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Report of 2017 Summer Intensive Courses

The summer of 2017 saw The Programme of Armenian Studies deliver its fourth consecutive Summer Intensive Courses in Western Armenian over a three-month period. Year after year we see proof that there is interest in the Western Armenian language. Individuals apply for the course for a variety of reasons, whether personal, academic, cultural or otherwise. This year, once again, we welcomed a diverse range of students from different backgrounds. These courses are designed and taught by Dr Krikor Moskofian.

It should be noted, however, that for the first time, many of our applicants were unable to travel to the UK to attend the course due to visa issues. This unfortunate state of affairs has led the Programme of Armenian Studies to moot over the possibility of moving the Summer Intensive Courses the following year to a location that would be more accessible to our potential applicants. We have now decided, in cooperation with Pázmány Péter Catholic University, to hold the Summer Intensive Courses in Budapest in June, July and August.

As before, three levels of courses were offered: elementary, intermediate and advanced. This year, 2 people joined the elementary course (one person from the UK and one from Italy); 3 people participated in the intermediate course (one from the USA, one from the UK and another from Uruguay). For the first time this year we had a student for the advanced course, who was from the Czech Republic.

Lessons for the elementary class were held in July and lasted 5 hours 15 minutes per day, excluding two breaks. The elementary class taught the foundations of the Western Armenian language. The students began by learning the Armenian alphabet, then moving on to grammatical themes, studying simple tenses, verb conjugation and noun declension.

The intermediate class was held in August. Lessons for the intermediate class have been catered to be a natural progression from the elementary. Students were exposed to a great variety of tenses and intricacies of the Western Armenian language. They were constantly given homework, which was checked by the teacher the day after. The students were directly exposed to the Western Armenian language through cultural products such as Armenian songs and films. Each student was also tasked to give a presentation on a topic of their choice.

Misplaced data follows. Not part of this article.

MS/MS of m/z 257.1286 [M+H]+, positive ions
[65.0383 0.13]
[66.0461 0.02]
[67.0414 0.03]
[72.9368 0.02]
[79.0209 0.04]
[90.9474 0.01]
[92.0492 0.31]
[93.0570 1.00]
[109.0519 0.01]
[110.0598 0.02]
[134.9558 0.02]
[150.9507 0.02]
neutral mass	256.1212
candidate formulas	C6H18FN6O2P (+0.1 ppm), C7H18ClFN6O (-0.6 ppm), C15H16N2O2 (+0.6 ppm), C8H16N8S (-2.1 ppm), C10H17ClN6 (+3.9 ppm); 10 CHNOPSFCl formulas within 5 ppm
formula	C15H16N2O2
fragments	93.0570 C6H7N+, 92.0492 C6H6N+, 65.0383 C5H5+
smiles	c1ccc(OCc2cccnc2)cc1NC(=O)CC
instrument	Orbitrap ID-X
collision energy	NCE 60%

The advanced class took place in June. Our student achieved a marked fluency by the end of the advanced course. He can now engage with both the conversational and formal forms of Western Armenian.

Aside from the linguistic aspects of the course, students of the elementary and intermediate classes were given lectures on a broad range of topics connected to Armenian culture, society and history. The following list of lectures were presented by our esteemed guest lecturers:

  1. “The Depiction of Migrant Workers (Bantukhd), in Ottoman-Armenian Painting” – Vazken Davidian
  2. “Armenian Ottoman History” – Ara Sarafian
  3. “Voskan Yerevantsi” – film viewing courtesy of Ara Sarafian
  4. Perspectives on the history and architecture of historic Armenia through photography – Barlow Der-Mugrdechian
  5. Discussion on identity, globalisation, relativity of appraisal, and gender issues in Armenia, and how society and these discourses are reshaping the language – Dr Hagop Gulludjian
  6. “Santa Catrina Ship and the Indian Ocean Commerce in Armenian Diaspora in India and Julfa” – Dr Sebouh Aslanian
  7. Discussion on Armenian identity issues in Turkey with presentation of photos – Helin Anahit

Students had coffee breaks in between lessons. This provided them the opportunity to discuss a variety of interesting personal, cultural and political topics related to their experiences and academic work. They shared their reasons and motivations for taking up Western Armenian. These discussions were extended during two dinners held at the start and end of the courses respectively. In addition, the Society of Western Armenian Speakers met twice throughout the courses. Students and members of the Armenian public joined to speak and practise Western Armenian in a relaxed and amicable atmosphere.

Participants of this year’s Summer Intensive Courses all noted that they have felt a marked improvement in their Western Armenian and are more than pleased with the progress that they made. The intensive nature of each course allowed students to be exposed to the language every single day in both an academic and friendly atmosphere. The Programme of Armenian Studies wishes all the best to its students from this year and looks forwarding to welcoming more in the summer of 2018.

 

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